CHENOWETH: It’s incredibly frustrating. With Pushing Daisies, we had a change of regime at the time at the network and it was an expensive show to do and we were a cult hit. We were one of the best reviewed shows, ever. We also had a writers’ strike in the middle of it so we lost our momentum and that was a real bummer. I don’t think it gets better than that show. I think it was unique and like you said, nobody had ever seen it. I was just proud to be a part of it. It was a heartbreaker to see it get interrupted for six months by a writer’s strike. A lot of shows lost their momentum.
MW: What about the converse? Take Bewitched. Everybody — actors, crew — puts effort into a high-profile film and then it just bombs.
CHENOWETH: Heartbreaker, heartbreaker. One doesn’t know why things don’t work. It seems like a no-brainer, right? Nicole Kidman and Will Ferrell were so fantastic. Bewitched should have worked but it didn’t.
Then you have a movie like RV, where it wasn’t really critically acclaimed but it made so much money. I don’t get it. There’s no formula, no rules anymore. All I can do is say “I like that character, I’m going to go for it.” You just never know. If we’re being completely truthful, Wicked was not reviewed that well, so what are you going to do? You just continue to go on and do your work.
MW: The bigger risk is Broadway. We’ve seen examples of shows open and close within a week. Again, you’re investing your all into it. How do you cope with something that closes prematurely?
CHENOWETH: I go through a mourning process. I’m still going through it with On the Twentieth Century — and that was a hit. I get sad. I miss the people. You become family and I have to allow myself to mourn it. I go through it with every show. Whether it’s a hit or a bomb, I go through it every single time. There’s nothing like theater on Broadway when you’ve been so invested and then it opens, you know, it’s not being received.
Steel Pier –– my first Broadway musical — I remember looking up in the balcony and seeing empty seats and not understanding how a Kander and Ebb musical wasn’t selling out. But that’s part of our business. I think I loved those shows even more because there was something a little quirky, a little off about them. They have my heart. I still pop in the cast album of Steel Pier and I say “How did this not win best score?” The music is beautiful but again, it didn’t work and don’t know why. I’d love to see that one re-tooled and brought back to life.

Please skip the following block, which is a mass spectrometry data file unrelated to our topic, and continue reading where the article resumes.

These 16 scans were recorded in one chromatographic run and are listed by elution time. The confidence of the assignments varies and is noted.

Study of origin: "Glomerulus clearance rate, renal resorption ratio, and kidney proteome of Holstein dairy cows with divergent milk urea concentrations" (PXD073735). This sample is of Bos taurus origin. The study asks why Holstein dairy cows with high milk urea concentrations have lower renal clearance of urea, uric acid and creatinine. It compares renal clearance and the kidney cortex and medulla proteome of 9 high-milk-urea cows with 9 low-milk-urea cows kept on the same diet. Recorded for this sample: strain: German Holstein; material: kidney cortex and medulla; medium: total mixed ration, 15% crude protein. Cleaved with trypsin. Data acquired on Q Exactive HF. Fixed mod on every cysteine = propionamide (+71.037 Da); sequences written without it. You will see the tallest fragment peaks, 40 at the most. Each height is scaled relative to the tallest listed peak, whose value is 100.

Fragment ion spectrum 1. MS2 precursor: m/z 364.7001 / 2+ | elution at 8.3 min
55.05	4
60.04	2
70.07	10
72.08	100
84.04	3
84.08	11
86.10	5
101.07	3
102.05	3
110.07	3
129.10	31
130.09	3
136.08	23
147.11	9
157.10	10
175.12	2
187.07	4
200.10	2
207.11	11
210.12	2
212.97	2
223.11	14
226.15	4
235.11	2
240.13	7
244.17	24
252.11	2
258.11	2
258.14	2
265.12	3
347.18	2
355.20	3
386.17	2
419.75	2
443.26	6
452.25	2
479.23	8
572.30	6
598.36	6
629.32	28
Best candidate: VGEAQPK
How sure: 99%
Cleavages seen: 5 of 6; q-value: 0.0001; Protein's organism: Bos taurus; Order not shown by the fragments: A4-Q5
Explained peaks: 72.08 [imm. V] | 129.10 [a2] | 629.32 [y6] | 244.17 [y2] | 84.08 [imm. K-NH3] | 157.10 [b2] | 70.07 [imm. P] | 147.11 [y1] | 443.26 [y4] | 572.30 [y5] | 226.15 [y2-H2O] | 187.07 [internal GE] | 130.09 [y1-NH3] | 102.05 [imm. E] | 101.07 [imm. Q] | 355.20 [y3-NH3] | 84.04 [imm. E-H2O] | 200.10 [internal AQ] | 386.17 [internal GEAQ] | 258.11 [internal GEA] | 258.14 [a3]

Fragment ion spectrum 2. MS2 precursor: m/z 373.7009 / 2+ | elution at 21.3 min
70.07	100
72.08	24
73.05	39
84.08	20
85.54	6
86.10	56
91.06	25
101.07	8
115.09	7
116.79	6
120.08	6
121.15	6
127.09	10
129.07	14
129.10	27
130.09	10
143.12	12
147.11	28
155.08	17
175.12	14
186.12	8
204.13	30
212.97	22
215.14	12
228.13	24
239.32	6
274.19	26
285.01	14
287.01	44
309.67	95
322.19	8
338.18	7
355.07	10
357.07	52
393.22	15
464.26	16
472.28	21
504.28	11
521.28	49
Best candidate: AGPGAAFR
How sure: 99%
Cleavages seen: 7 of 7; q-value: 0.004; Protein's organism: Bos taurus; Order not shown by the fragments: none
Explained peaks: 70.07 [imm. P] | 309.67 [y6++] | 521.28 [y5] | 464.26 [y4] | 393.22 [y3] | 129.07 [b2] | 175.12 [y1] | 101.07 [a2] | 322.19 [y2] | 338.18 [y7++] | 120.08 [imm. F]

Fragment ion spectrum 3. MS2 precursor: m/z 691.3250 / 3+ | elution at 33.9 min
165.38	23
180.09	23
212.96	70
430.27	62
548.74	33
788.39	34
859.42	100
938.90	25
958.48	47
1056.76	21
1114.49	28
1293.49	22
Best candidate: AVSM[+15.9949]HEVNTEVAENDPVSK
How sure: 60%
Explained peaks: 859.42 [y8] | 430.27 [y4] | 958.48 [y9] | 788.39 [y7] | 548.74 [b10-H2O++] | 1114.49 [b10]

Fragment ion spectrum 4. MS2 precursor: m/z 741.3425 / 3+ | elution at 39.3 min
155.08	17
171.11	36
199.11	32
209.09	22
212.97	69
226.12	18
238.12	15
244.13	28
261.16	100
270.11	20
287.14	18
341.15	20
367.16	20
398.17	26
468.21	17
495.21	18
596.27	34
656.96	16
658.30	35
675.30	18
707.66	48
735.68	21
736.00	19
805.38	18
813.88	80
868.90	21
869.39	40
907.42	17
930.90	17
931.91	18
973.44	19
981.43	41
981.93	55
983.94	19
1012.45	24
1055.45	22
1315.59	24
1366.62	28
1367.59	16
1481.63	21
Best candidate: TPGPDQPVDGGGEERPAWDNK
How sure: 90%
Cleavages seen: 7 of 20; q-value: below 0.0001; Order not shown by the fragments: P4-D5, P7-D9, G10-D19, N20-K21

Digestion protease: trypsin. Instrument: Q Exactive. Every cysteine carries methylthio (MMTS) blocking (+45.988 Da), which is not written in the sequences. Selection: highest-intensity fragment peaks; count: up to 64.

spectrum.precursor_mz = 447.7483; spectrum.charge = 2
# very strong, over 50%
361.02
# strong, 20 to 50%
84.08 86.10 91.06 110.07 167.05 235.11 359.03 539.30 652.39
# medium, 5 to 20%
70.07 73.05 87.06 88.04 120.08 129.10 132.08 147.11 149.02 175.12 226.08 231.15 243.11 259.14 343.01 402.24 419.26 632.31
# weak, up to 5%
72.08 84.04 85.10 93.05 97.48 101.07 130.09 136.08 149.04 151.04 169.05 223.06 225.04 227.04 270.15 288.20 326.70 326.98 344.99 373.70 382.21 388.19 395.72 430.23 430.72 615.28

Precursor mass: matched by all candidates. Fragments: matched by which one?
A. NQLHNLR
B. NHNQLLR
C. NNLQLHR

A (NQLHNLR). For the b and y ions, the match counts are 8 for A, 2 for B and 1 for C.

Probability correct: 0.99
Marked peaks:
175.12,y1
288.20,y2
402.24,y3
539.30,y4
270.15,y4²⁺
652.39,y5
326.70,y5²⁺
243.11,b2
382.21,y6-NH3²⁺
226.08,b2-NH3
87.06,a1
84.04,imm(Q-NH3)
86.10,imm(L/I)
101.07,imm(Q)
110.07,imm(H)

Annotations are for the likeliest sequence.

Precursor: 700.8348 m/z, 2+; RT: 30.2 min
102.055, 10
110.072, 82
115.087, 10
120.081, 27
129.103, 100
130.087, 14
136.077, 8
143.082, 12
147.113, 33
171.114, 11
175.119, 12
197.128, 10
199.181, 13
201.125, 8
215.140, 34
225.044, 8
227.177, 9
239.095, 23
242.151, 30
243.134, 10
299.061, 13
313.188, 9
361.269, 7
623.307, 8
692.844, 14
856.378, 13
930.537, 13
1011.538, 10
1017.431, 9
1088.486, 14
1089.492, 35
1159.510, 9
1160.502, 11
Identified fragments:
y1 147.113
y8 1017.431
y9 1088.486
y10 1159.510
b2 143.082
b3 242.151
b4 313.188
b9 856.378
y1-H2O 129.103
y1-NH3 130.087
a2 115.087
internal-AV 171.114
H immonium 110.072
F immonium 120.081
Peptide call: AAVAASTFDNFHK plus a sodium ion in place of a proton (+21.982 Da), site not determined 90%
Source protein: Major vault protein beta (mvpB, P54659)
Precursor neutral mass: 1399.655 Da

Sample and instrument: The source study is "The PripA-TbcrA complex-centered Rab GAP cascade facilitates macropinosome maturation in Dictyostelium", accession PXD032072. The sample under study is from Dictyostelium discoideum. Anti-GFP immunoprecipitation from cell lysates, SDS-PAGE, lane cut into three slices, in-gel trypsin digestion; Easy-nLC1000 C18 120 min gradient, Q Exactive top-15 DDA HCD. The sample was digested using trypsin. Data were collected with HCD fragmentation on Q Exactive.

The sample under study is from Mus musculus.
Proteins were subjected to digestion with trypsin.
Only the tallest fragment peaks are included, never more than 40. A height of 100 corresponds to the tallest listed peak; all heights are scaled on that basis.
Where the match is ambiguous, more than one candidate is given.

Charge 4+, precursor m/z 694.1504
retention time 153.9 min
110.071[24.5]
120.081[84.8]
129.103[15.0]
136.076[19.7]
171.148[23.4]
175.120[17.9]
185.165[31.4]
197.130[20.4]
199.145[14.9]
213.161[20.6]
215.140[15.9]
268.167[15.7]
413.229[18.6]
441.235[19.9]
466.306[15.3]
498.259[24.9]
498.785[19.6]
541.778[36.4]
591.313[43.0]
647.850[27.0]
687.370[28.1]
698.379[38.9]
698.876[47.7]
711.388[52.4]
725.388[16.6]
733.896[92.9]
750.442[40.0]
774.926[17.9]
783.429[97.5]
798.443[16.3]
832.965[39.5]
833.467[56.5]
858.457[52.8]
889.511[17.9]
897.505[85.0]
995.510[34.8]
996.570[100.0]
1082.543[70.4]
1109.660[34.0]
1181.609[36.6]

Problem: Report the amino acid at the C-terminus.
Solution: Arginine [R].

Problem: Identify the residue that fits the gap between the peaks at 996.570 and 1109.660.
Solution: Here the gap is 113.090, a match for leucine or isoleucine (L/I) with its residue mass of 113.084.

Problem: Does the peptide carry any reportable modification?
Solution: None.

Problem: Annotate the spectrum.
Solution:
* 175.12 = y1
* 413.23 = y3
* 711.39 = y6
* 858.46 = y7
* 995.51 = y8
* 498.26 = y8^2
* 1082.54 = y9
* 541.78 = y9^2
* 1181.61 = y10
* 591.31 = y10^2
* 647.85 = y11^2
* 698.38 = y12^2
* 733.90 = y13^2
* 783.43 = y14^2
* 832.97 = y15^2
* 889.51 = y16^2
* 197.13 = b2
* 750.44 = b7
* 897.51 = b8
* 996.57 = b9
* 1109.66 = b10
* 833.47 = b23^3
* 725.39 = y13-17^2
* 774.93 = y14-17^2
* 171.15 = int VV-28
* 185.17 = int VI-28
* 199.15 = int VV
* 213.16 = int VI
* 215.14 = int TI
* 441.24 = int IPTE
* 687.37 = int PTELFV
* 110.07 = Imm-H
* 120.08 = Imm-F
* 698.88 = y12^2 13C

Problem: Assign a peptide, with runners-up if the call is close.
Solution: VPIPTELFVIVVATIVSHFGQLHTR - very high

MW: Your education in the arts was so important. Yet America seems less and less invested in arts education. What are your feelings on the topic?
CHENOWETH: Those that do invest, invest all the way, and those people have my heart. But America as a whole, we have not put our priority on the arts and that bothers me. If you look at Europe in any way, shape or form, if you look at China, if you look at anywhere, even Latin America, music is culture. Our culture is sports — and I love sports, no one is a bigger basketball fan than me. But our schools get cut down in the arts program. I would like to see that changed. As a whole, I think we can do better in our country.
MW: Why do you think it is that we don’t place enough emphasis on arts education?
CHENOWETH: Because the truth is we have lots of fish to fry and the main ones are medical care and economy. I’m certainly not a politician, but I can tell you that when a kid gets up and sings, or has an art class, or wants to play an instrument and feels good about themselves, that even if they don’t ever become a flautist or a singer or an actor or anything artistic, it stays with them. I believe it makes us better people and opens up our minds to creativity in a way we never thought possible.